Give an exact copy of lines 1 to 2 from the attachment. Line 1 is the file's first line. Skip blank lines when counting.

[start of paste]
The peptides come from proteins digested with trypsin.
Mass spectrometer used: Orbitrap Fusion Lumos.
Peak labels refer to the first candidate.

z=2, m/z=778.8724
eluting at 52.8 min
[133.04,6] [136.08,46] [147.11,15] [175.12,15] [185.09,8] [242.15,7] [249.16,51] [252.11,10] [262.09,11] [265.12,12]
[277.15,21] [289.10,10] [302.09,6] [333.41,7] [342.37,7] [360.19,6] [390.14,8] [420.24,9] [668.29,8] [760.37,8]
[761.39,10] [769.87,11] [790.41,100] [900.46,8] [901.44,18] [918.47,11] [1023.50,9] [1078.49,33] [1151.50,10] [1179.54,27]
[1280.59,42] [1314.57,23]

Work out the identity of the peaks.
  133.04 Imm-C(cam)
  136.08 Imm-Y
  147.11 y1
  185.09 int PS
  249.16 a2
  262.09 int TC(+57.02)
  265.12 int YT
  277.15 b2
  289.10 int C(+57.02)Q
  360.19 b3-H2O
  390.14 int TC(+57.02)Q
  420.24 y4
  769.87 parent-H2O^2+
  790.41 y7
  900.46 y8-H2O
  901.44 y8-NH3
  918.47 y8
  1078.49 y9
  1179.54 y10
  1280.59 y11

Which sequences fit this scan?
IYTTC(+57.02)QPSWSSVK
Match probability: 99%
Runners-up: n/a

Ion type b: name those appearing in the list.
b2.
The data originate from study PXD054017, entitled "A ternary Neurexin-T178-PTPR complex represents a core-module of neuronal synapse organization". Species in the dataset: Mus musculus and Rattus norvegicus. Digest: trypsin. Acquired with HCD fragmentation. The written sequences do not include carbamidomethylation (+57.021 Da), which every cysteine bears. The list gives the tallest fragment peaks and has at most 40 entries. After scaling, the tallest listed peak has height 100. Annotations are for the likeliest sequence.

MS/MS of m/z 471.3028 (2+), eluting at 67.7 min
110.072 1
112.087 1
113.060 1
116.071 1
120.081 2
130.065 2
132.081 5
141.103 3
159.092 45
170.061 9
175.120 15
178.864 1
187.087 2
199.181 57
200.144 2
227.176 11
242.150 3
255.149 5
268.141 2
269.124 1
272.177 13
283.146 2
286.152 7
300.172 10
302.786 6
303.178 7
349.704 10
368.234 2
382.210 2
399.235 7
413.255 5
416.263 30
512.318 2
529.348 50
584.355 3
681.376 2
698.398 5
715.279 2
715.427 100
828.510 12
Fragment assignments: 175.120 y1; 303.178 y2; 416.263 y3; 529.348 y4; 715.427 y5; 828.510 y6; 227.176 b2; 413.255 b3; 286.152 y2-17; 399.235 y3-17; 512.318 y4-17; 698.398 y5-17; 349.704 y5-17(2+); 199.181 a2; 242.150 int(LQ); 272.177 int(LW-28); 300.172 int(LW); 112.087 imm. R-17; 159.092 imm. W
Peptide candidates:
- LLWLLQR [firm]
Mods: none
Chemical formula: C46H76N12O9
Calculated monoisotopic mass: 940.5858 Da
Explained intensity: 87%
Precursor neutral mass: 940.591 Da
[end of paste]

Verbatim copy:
The peptides come from proteins digested with trypsin.
Mass spectrometer used: Orbitrap Fusion Lumos.